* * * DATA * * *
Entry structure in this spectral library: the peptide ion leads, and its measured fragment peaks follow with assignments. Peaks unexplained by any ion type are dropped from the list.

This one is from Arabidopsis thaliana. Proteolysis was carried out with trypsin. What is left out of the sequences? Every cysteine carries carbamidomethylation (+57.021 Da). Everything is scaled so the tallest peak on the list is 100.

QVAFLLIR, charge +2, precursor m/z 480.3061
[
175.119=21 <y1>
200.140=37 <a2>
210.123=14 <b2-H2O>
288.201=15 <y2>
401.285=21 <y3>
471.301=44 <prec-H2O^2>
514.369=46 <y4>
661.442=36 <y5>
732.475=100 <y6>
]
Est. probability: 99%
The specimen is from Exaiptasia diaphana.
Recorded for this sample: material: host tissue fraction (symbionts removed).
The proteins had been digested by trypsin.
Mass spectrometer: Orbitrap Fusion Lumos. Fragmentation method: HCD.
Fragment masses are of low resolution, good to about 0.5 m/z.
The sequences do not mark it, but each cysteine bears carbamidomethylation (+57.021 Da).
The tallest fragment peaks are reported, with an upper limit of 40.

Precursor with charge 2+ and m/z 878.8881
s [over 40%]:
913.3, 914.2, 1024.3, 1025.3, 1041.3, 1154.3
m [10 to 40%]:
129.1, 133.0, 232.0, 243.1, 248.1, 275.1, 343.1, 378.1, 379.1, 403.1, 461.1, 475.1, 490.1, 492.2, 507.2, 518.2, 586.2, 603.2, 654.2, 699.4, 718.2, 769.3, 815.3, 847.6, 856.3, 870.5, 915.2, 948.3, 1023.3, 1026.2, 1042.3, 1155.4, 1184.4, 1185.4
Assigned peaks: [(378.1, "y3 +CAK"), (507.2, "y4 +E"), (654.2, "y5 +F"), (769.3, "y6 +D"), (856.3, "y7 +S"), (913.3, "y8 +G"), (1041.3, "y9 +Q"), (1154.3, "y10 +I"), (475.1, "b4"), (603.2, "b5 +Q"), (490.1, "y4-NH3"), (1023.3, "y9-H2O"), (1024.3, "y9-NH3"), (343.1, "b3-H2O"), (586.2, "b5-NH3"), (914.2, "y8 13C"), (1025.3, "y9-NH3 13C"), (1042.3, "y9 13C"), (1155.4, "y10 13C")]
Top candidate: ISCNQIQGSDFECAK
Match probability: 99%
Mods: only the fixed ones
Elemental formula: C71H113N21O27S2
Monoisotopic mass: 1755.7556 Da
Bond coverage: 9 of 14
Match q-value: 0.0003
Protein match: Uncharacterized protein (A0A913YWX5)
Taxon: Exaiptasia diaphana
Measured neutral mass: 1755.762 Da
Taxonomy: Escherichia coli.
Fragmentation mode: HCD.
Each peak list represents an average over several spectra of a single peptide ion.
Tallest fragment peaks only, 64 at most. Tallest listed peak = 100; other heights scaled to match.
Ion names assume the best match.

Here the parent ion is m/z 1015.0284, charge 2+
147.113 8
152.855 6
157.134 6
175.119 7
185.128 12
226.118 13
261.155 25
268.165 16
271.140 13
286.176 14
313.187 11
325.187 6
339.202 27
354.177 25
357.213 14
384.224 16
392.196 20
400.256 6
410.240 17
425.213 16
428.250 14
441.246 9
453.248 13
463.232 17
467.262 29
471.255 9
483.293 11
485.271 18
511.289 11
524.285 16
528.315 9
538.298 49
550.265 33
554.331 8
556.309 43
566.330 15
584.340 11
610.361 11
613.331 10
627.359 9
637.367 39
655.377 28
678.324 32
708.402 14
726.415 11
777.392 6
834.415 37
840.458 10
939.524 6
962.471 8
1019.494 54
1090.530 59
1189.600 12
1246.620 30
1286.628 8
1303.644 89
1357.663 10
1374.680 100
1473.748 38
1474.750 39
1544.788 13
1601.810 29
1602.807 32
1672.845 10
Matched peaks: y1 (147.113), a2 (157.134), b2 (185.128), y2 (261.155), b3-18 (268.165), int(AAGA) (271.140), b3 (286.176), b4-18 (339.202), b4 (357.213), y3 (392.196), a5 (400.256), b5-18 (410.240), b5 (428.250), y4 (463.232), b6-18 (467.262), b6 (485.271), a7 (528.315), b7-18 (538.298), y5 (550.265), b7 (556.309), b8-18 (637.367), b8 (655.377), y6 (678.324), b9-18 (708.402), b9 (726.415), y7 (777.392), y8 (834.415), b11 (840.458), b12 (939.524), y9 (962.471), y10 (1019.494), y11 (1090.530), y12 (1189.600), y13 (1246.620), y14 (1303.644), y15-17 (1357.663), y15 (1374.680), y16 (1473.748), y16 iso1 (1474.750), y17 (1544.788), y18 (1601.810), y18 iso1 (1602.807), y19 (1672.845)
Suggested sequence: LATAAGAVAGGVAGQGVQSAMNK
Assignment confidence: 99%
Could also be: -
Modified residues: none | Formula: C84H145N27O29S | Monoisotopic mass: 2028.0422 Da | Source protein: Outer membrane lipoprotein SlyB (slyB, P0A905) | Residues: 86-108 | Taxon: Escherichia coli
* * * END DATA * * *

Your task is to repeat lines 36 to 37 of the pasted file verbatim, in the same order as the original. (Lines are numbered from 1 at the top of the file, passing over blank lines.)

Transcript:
Protein match: Uncharacterized protein (A0A913YWX5)
Taxon: Exaiptasia diaphana